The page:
Suggestion for peeling Royalex.

Some of us obsessive compulsives like to remove the vinyl skin when patching, so we can work directly on the ABS structural layer. Vinyl can be sanded off, or scraped off, but it turns out there is an easier way. It can be skinned off easily with a sharp 1/2" chisel. The tool must be held at the lowest possible angle, with the handle right against the hull. The vinyl will let go right at its bond with the ABS. It is better to undercut with the chisel head at an angle rather than push straight ahead.

This works best on flat surfaces. If the Royalex is very grooved and dented, you may have to use smaller chisels or go to scraping. But once you get a leathery leaf of vinyl raised, you may be able to grab it and peel it off cleanly like skinning a peach. One comes to appreciate the genius of covering ABS with vinyl, the latter being very sun resistant and tough.

How well does a glass and epoxy patch stick to vinyl or ABS? I’ll let you know in some months or years. The patch went right under the seat area of my MR Synergy, where 10 years of use led to the vinyl wearing away. What we really could use is something thickish to paint over worn vinyl to build it up again.

A possible chisel technique
When you said the chisel handle must be right down tight against the work surface, it reminded me of a trick that might help. Since the handle of the chisel prevents you from getting the bottom of the blade flush with a flat work surface, try turning the chisel around so the beveled side of the blade is down, rather than up. Now the beveled side can be positioned perfectly parallel to the work surface and the non-beveled edge acts as the wedge which peels the material up.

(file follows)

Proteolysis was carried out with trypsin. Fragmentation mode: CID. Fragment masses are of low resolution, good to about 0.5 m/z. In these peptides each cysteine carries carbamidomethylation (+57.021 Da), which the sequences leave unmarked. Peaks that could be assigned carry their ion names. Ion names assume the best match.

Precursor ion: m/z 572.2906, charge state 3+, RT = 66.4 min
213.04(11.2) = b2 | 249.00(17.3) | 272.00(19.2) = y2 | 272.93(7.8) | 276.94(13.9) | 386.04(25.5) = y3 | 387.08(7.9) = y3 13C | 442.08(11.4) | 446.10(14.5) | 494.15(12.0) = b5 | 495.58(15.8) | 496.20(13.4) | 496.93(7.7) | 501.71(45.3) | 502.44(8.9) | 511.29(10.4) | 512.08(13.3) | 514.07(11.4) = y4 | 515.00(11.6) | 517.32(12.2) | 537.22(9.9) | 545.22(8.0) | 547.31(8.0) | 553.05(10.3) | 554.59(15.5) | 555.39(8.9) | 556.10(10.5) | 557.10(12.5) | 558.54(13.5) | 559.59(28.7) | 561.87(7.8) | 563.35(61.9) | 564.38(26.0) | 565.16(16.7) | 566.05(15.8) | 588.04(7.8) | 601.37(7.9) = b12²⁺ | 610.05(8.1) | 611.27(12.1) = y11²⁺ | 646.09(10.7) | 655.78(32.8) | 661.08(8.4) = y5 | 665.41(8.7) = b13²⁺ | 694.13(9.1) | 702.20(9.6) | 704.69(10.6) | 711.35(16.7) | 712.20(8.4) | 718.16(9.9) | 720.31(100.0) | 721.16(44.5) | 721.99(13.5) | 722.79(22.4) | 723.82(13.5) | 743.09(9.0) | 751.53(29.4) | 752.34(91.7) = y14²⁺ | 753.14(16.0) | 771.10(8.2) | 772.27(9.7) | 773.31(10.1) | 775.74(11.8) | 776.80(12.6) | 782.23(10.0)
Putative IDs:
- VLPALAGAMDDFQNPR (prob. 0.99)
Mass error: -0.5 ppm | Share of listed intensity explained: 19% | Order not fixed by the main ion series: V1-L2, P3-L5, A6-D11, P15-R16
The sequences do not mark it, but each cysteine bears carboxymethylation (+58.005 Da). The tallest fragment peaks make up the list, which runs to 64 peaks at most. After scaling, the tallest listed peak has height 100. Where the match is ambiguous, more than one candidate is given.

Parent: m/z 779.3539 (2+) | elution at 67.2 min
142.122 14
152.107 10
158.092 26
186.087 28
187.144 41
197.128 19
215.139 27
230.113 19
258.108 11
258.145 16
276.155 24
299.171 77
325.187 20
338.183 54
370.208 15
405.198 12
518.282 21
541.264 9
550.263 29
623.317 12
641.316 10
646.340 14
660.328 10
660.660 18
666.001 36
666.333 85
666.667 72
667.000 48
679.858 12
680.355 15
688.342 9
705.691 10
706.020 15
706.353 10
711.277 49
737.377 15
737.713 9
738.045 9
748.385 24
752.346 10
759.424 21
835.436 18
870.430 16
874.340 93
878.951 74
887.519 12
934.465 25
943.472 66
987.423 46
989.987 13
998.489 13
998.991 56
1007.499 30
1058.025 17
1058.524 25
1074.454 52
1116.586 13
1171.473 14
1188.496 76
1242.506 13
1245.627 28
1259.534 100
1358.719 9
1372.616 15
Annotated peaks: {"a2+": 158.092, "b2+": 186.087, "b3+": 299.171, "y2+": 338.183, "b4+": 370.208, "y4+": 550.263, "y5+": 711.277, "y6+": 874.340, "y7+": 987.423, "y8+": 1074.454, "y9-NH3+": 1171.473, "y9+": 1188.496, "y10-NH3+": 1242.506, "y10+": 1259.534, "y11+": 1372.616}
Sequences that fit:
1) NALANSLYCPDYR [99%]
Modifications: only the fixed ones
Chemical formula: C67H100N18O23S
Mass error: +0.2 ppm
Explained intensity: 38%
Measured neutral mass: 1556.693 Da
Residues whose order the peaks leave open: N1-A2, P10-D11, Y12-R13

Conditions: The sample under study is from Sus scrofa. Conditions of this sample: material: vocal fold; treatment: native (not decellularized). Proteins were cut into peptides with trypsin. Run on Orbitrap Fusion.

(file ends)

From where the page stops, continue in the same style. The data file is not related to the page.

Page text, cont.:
This is an old woodworker’s trick for getting a flatter cutting angle than can be achieved with the beveled side of the blade facing up. This method would not be needed when working on convex curves, but if the handle of your chisel contacts the hull while you are working, try flipping the blade over and see how much better it works.

My problem with that method was that
I had more difficulty controlling the forward force and keeping the blade angle constant. Also, the peeling goes better if done, not straight ahead, but peeling under from the side.

I thing the approach you describe could be done with shorter chisels, or with certain specialty planes, some of which I have. My wood chisels are about 10" long, and are a little hard to keep on the bevel.

if you
use an old fashioned hand planer, work becomes easier and less dangerous (for hull and hands).

Have some OLD hand planes. But
there is no danger using the chisel as long as one points it away from all parts of one’s body. And, this is a low-power, finess operation where being able to see the blade is important.

I thought about using my little bull-nosed plane, or even a carefully set spokeshave. But an ordinary, sharp chisel does just fine.

Plus, once you bet a peel of vinyl started, a lot of the rest just pulls off by hand.